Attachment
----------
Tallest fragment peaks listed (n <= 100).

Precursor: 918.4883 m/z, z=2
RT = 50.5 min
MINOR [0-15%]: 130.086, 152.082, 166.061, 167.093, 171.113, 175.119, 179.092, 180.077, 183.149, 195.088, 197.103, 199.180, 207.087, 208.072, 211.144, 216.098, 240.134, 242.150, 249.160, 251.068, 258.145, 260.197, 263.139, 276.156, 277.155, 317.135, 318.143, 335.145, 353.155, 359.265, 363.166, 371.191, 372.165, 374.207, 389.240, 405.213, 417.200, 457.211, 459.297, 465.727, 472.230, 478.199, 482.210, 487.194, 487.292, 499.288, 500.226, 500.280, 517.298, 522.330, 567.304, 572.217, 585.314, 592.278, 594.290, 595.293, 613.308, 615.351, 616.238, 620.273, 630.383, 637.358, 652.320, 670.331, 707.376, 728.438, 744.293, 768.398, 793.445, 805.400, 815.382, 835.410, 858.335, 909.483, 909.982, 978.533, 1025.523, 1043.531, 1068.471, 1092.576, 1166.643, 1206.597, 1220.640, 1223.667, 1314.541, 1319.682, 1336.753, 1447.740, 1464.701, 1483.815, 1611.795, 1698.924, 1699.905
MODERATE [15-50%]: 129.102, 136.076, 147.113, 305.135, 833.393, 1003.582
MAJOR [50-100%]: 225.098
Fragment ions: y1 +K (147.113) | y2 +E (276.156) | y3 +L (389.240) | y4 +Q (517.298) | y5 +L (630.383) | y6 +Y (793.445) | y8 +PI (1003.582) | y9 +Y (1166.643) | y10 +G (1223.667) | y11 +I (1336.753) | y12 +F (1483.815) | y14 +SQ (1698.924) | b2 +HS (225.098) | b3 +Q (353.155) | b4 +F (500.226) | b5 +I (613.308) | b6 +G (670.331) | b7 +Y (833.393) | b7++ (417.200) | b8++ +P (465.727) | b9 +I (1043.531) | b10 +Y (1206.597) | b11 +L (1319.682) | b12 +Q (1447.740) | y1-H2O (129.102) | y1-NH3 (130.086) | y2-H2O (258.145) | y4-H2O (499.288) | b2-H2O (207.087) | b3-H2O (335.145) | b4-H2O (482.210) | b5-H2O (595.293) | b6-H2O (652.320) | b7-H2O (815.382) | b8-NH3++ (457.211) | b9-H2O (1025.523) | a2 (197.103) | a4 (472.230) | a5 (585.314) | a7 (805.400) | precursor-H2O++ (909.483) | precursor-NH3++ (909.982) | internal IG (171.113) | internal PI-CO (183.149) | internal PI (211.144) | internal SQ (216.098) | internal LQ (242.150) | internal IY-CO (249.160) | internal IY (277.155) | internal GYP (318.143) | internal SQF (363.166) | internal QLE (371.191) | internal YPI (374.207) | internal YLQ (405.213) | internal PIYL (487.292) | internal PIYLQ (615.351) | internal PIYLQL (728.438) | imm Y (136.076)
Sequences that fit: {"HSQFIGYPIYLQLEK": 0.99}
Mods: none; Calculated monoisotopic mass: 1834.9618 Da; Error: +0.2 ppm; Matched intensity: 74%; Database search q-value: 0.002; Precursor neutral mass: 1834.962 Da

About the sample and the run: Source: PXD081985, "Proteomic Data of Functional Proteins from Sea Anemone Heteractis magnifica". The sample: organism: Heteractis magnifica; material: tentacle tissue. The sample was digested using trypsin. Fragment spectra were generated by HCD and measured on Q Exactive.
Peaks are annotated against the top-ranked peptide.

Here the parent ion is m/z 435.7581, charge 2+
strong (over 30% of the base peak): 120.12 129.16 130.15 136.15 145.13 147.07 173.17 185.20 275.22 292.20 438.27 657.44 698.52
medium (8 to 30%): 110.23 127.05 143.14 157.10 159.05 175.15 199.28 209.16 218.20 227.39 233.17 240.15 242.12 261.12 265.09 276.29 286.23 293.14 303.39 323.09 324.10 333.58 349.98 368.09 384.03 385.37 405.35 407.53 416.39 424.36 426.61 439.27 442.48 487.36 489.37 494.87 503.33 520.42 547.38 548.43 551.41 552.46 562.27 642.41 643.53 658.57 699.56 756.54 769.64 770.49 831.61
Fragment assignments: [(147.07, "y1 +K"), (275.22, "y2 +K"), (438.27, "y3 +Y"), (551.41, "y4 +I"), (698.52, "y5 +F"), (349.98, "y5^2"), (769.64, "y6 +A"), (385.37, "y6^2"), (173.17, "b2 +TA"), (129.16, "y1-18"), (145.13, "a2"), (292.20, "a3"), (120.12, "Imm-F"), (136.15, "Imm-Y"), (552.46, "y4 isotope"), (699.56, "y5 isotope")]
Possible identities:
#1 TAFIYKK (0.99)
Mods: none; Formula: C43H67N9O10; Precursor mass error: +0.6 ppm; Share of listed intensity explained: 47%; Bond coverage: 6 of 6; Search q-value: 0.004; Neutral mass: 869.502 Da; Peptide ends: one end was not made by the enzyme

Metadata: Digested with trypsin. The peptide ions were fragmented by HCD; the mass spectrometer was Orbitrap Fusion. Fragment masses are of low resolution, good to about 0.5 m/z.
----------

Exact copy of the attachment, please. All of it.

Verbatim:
Tallest fragment peaks listed (n <= 100).

Precursor: 918.4883 m/z, z=2
RT = 50.5 min
MINOR [0-15%]: 130.086, 152.082, 166.061, 167.093, 171.113, 175.119, 179.092, 180.077, 183.149, 195.088, 197.103, 199.180, 207.087, 208.072, 211.144, 216.098, 240.134, 242.150, 249.160, 251.068, 258.145, 260.197, 263.139, 276.156, 277.155, 317.135, 318.143, 335.145, 353.155, 359.265, 363.166, 371.191, 372.165, 374.207, 389.240, 405.213, 417.200, 457.211, 459.297, 465.727, 472.230, 478.199, 482.210, 487.194, 487.292, 499.288, 500.226, 500.280, 517.298, 522.330, 567.304, 572.217, 585.314, 592.278, 594.290, 595.293, 613.308, 615.351, 616.238, 620.273, 630.383, 637.358, 652.320, 670.331, 707.376, 728.438, 744.293, 768.398, 793.445, 805.400, 815.382, 835.410, 858.335, 909.483, 909.982, 978.533, 1025.523, 1043.531, 1068.471, 1092.576, 1166.643, 1206.597, 1220.640, 1223.667, 1314.541, 1319.682, 1336.753, 1447.740, 1464.701, 1483.815, 1611.795, 1698.924, 1699.905
MODERATE [15-50%]: 129.102, 136.076, 147.113, 305.135, 833.393, 1003.582
MAJOR [50-100%]: 225.098
Fragment ions: y1 +K (147.113) | y2 +E (276.156) | y3 +L (389.240) | y4 +Q (517.298) | y5 +L (630.383) | y6 +Y (793.445) | y8 +PI (1003.582) | y9 +Y (1166.643) | y10 +G (1223.667) | y11 +I (1336.753) | y12 +F (1483.815) | y14 +SQ (1698.924) | b2 +HS (225.098) | b3 +Q (353.155) | b4 +F (500.226) | b5 +I (613.308) | b6 +G (670.331) | b7 +Y (833.393) | b7++ (417.200) | b8++ +P (465.727) | b9 +I (1043.531) | b10 +Y (1206.597) | b11 +L (1319.682) | b12 +Q (1447.740) | y1-H2O (129.102) | y1-NH3 (130.086) | y2-H2O (258.145) | y4-H2O (499.288) | b2-H2O (207.087) | b3-H2O (335.145) | b4-H2O (482.210) | b5-H2O (595.293) | b6-H2O (652.320) | b7-H2O (815.382) | b8-NH3++ (457.211) | b9-H2O (1025.523) | a2 (197.103) | a4 (472.230) | a5 (585.314) | a7 (805.400) | precursor-H2O++ (909.483) | precursor-NH3++ (909.982) | internal IG (171.113) | internal PI-CO (183.149) | internal PI (211.144) | internal SQ (216.098) | internal LQ (242.150) | internal IY-CO (249.160) | internal IY (277.155) | internal GYP (318.143) | internal SQF (363.166) | internal QLE (371.191) | internal YPI (374.207) | internal YLQ (405.213) | internal PIYL (487.292) | internal PIYLQ (615.351) | internal PIYLQL (728.438) | imm Y (136.076)
Sequences that fit: {"HSQFIGYPIYLQLEK": 0.99}
Mods: none; Calculated monoisotopic mass: 1834.9618 Da; Error: +0.2 ppm; Matched intensity: 74%; Database search q-value: 0.002; Precursor neutral mass: 1834.962 Da

About the sample and the run: Source: PXD081985, "Proteomic Data of Functional Proteins from Sea Anemone Heteractis magnifica". The sample: organism: Heteractis magnifica; material: tentacle tissue. The sample was digested using trypsin. Fragment spectra were generated by HCD and measured on Q Exactive.
Peaks are annotated against the top-ranked peptide.

Here the parent ion is m/z 435.7581, charge 2+
strong (over 30% of the base peak): 120.12 129.16 130.15 136.15 145.13 147.07 173.17 185.20 275.22 292.20 438.27 657.44 698.52
medium (8 to 30%): 110.23 127.05 143.14 157.10 159.05 175.15 199.28 209.16 218.20 227.39 233.17 240.15 242.12 261.12 265.09 276.29 286.23 293.14 303.39 323.09 324.10 333.58 349.98 368.09 384.03 385.37 405.35 407.53 416.39 424.36 426.61 439.27 442.48 487.36 489.37 494.87 503.33 520.42 547.38 548.43 551.41 552.46 562.27 642.41 643.53 658.57 699.56 756.54 769.64 770.49 831.61
Fragment assignments: [(147.07, "y1 +K"), (275.22, "y2 +K"), (438.27, "y3 +Y"), (551.41, "y4 +I"), (698.52, "y5 +F"), (349.98, "y5^2"), (769.64, "y6 +A"), (385.37, "y6^2"), (173.17, "b2 +TA"), (129.16, "y1-18"), (145.13, "a2"), (292.20, "a3"), (120.12, "Imm-F"), (136.15, "Imm-Y"), (552.46, "y4 isotope"), (699.56, "y5 isotope")]
Possible identities:
#1 TAFIYKK (0.99)
Mods: none; Formula: C43H67N9O10; Precursor mass error: +0.6 ppm; Share of listed intensity explained: 47%; Bond coverage: 6 of 6; Search q-value: 0.004; Neutral mass: 869.502 Da; Peptide ends: one end was not made by the enzyme

Metadata: Digested with trypsin. The peptide ions were fragmented by HCD; the mass spectrometer was Orbitrap Fusion. Fragment masses are of low resolution, good to about 0.5 m/z.